A vibrant economy is perhaps the most sought-after policy goal for our state. Many businesses, government agencies and nonprofits advance this goal in New Mexico every day. Some of their activities are working well and should be continued. There are also opportunities for change and expansion, and this report sets the stage for discussions about those opportunities.
This document, and the corresponding town hall for which it was prepared, is built on an understanding that people talk about economic reform from varying perspectives and using different vocabularies. For example, people who engage in economic development are more likely to focus on the changes needed to recruit and build businesses, and how to help those businesses thrive. By contrast, people who engage in economic change for individuals and families – particularly the fifth of the state’s population who live in poverty – tend to focus on changes to our financial and social safety net, and how to help these people succeed.
Experts agree we must do both. Regardless the lens through which New Mexicans look, we all want a brighter future for our state. We all want more prosperous lives for our children, our communities and our businesses.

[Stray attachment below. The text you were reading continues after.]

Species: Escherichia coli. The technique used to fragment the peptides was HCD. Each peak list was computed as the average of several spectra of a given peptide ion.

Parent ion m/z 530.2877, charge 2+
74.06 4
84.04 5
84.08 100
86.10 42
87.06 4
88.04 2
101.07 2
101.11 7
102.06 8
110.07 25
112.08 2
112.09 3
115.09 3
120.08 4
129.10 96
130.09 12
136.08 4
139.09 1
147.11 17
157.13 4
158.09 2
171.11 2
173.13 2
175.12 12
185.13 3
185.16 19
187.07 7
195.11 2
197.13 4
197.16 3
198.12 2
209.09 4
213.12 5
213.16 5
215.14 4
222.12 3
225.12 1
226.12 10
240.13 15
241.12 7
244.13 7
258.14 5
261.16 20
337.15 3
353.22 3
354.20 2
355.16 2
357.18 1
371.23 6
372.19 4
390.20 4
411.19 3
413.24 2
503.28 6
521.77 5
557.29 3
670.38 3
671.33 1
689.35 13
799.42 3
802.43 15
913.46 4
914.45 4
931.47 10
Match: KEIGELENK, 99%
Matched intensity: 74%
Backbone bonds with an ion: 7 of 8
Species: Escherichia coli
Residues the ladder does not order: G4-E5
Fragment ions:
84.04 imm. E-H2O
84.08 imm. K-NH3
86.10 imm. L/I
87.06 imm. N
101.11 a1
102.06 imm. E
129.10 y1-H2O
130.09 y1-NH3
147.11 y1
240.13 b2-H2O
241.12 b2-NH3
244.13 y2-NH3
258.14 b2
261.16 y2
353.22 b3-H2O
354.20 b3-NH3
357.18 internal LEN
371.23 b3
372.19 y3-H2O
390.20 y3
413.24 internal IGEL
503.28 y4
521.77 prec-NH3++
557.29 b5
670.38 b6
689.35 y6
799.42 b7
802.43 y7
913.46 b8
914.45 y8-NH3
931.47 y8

While the big picture may be the same, people often work in ‘silos,’ isolated from opportunities to collaborate across professional or regional lines. Perhaps those insulated approaches worked in the past, but today’s economic realities call on us to integrate. Poverty will not be addressed if the state’s economy continues to contract. And our economy cannot expand if we do not cultivate more of our people to have a smart financial foundation and the skills to be wage-earners. Since our population size is not currently increasing, industry cannot grow our workforce without addressing the needs of the unemployed and ‘hard-to-employ’ so they may hold good jobs.
“The new demographic and economic realities make it simply impossible to separate the ‘safety net’ people from the economic development people anymore,” said Mark Lautman of the New Mexico Jobs Council, when interviewed for this report. “We have to set aside any history of mutual blame and work together to grow the economy, create great jobs, expand the workforce and meet people’s needs in a meaningful way.”
For these reasons, New Mexico First framed this report and town hall around business-based and family-based economic strategies that improve our state’s financial future. We ask people to think creatively, be willing to innovate, and also to honor the valuable, important work that is already underway.
To that end, this report addresses six major themes, each of which will be discussed by citizen groups at the town hall:
Together, we can build a stronger New Mexico.